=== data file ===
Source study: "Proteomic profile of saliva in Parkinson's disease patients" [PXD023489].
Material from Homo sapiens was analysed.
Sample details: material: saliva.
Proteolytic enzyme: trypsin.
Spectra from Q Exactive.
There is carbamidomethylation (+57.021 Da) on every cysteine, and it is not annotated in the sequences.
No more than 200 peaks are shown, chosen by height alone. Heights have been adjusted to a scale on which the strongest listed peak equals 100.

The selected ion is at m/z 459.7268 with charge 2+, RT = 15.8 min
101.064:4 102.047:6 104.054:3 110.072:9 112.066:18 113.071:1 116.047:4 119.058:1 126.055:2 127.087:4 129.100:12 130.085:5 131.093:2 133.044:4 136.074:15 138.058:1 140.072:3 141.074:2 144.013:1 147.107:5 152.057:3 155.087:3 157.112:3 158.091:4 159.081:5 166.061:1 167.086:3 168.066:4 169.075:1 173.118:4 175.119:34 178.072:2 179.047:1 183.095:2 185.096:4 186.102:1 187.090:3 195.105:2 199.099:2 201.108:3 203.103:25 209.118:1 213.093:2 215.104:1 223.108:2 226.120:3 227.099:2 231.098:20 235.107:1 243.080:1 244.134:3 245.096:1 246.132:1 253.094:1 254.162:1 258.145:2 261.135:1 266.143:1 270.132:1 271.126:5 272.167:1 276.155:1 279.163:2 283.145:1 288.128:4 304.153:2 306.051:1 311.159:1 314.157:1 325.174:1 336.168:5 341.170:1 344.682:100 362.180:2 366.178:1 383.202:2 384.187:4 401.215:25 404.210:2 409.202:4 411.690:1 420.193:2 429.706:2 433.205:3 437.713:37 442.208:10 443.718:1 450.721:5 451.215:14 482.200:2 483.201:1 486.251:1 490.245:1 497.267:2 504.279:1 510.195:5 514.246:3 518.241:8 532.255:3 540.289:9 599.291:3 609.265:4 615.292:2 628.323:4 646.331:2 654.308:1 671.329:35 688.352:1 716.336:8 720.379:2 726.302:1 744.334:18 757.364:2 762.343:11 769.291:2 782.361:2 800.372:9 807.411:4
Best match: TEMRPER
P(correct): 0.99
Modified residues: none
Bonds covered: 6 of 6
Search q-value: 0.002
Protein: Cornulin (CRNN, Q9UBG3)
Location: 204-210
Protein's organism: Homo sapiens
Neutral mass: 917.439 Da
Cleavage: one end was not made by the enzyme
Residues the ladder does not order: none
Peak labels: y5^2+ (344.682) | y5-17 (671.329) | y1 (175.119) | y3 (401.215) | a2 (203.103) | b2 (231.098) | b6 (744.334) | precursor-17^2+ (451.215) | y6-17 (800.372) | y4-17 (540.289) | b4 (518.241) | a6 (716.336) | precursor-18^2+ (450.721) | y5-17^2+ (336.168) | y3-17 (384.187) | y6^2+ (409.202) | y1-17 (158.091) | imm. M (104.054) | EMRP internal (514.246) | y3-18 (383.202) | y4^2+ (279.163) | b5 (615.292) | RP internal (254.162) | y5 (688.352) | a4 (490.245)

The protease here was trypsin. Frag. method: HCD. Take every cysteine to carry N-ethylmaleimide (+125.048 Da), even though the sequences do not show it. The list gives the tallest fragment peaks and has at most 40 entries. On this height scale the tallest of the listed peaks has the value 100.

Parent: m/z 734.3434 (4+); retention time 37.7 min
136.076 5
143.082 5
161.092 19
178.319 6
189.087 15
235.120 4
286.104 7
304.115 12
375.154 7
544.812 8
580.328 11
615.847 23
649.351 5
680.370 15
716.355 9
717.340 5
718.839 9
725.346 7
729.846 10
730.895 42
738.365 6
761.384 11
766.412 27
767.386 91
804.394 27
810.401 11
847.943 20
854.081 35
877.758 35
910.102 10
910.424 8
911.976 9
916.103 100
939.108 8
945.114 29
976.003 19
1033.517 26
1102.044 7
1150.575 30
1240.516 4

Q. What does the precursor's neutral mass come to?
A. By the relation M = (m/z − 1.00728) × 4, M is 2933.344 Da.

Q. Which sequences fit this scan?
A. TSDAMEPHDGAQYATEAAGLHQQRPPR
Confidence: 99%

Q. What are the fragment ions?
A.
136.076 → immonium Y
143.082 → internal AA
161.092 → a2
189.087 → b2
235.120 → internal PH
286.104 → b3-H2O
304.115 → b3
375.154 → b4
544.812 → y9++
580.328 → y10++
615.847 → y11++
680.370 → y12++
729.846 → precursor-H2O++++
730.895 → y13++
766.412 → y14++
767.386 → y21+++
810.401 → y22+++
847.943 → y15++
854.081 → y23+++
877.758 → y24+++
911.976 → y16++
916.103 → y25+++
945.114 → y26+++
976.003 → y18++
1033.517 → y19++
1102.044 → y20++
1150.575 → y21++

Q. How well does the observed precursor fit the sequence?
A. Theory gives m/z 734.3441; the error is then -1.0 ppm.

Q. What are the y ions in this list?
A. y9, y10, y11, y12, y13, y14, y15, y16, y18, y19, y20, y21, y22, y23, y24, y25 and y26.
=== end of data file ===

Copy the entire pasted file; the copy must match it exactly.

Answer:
Source study: "Proteomic profile of saliva in Parkinson's disease patients" [PXD023489].
Material from Homo sapiens was analysed.
Sample details: material: saliva.
Proteolytic enzyme: trypsin.
Spectra from Q Exactive.
There is carbamidomethylation (+57.021 Da) on every cysteine, and it is not annotated in the sequences.
No more than 200 peaks are shown, chosen by height alone. Heights have been adjusted to a scale on which the strongest listed peak equals 100.

The selected ion is at m/z 459.7268 with charge 2+, RT = 15.8 min
101.064:4 102.047:6 104.054:3 110.072:9 112.066:18 113.071:1 116.047:4 119.058:1 126.055:2 127.087:4 129.100:12 130.085:5 131.093:2 133.044:4 136.074:15 138.058:1 140.072:3 141.074:2 144.013:1 147.107:5 152.057:3 155.087:3 157.112:3 158.091:4 159.081:5 166.061:1 167.086:3 168.066:4 169.075:1 173.118:4 175.119:34 178.072:2 179.047:1 183.095:2 185.096:4 186.102:1 187.090:3 195.105:2 199.099:2 201.108:3 203.103:25 209.118:1 213.093:2 215.104:1 223.108:2 226.120:3 227.099:2 231.098:20 235.107:1 243.080:1 244.134:3 245.096:1 246.132:1 253.094:1 254.162:1 258.145:2 261.135:1 266.143:1 270.132:1 271.126:5 272.167:1 276.155:1 279.163:2 283.145:1 288.128:4 304.153:2 306.051:1 311.159:1 314.157:1 325.174:1 336.168:5 341.170:1 344.682:100 362.180:2 366.178:1 383.202:2 384.187:4 401.215:25 404.210:2 409.202:4 411.690:1 420.193:2 429.706:2 433.205:3 437.713:37 442.208:10 443.718:1 450.721:5 451.215:14 482.200:2 483.201:1 486.251:1 490.245:1 497.267:2 504.279:1 510.195:5 514.246:3 518.241:8 532.255:3 540.289:9 599.291:3 609.265:4 615.292:2 628.323:4 646.331:2 654.308:1 671.329:35 688.352:1 716.336:8 720.379:2 726.302:1 744.334:18 757.364:2 762.343:11 769.291:2 782.361:2 800.372:9 807.411:4
Best match: TEMRPER
P(correct): 0.99
Modified residues: none
Bonds covered: 6 of 6
Search q-value: 0.002
Protein: Cornulin (CRNN, Q9UBG3)
Location: 204-210
Protein's organism: Homo sapiens
Neutral mass: 917.439 Da
Cleavage: one end was not made by the enzyme
Residues the ladder does not order: none
Peak labels: y5^2+ (344.682) | y5-17 (671.329) | y1 (175.119) | y3 (401.215) | a2 (203.103) | b2 (231.098) | b6 (744.334) | precursor-17^2+ (451.215) | y6-17 (800.372) | y4-17 (540.289) | b4 (518.241) | a6 (716.336) | precursor-18^2+ (450.721) | y5-17^2+ (336.168) | y3-17 (384.187) | y6^2+ (409.202) | y1-17 (158.091) | imm. M (104.054) | EMRP internal (514.246) | y3-18 (383.202) | y4^2+ (279.163) | b5 (615.292) | RP internal (254.162) | y5 (688.352) | a4 (490.245)

The protease here was trypsin. Frag. method: HCD. Take every cysteine to carry N-ethylmaleimide (+125.048 Da), even though the sequences do not show it. The list gives the tallest fragment peaks and has at most 40 entries. On this height scale the tallest of the listed peaks has the value 100.

Parent: m/z 734.3434 (4+); retention time 37.7 min
136.076 5
143.082 5
161.092 19
178.319 6
189.087 15
235.120 4
286.104 7
304.115 12
375.154 7
544.812 8
580.328 11
615.847 23
649.351 5
680.370 15
716.355 9
717.340 5
718.839 9
725.346 7
729.846 10
730.895 42
738.365 6
761.384 11
766.412 27
767.386 91
804.394 27
810.401 11
847.943 20
854.081 35
877.758 35
910.102 10
910.424 8
911.976 9
916.103 100
939.108 8
945.114 29
976.003 19
1033.517 26
1102.044 7
1150.575 30
1240.516 4

Q. What does the precursor's neutral mass come to?
A. By the relation M = (m/z − 1.00728) × 4, M is 2933.344 Da.

Q. Which sequences fit this scan?
A. TSDAMEPHDGAQYATEAAGLHQQRPPR
Confidence: 99%

Q. What are the fragment ions?
A.
136.076 → immonium Y
143.082 → internal AA
161.092 → a2
189.087 → b2
235.120 → internal PH
286.104 → b3-H2O
304.115 → b3
375.154 → b4
544.812 → y9++
580.328 → y10++
615.847 → y11++
680.370 → y12++
729.846 → precursor-H2O++++
730.895 → y13++
766.412 → y14++
767.386 → y21+++
810.401 → y22+++
847.943 → y15++
854.081 → y23+++
877.758 → y24+++
911.976 → y16++
916.103 → y25+++
945.114 → y26+++
976.003 → y18++
1033.517 → y19++
1102.044 → y20++
1150.575 → y21++

Q. How well does the observed precursor fit the sequence?
A. Theory gives m/z 734.3441; the error is then -1.0 ppm.

Q. What are the y ions in this list?
A. y9, y10, y11, y12, y13, y14, y15, y16, y18, y19, y20, y21, y22, y23, y24, y25 and y26.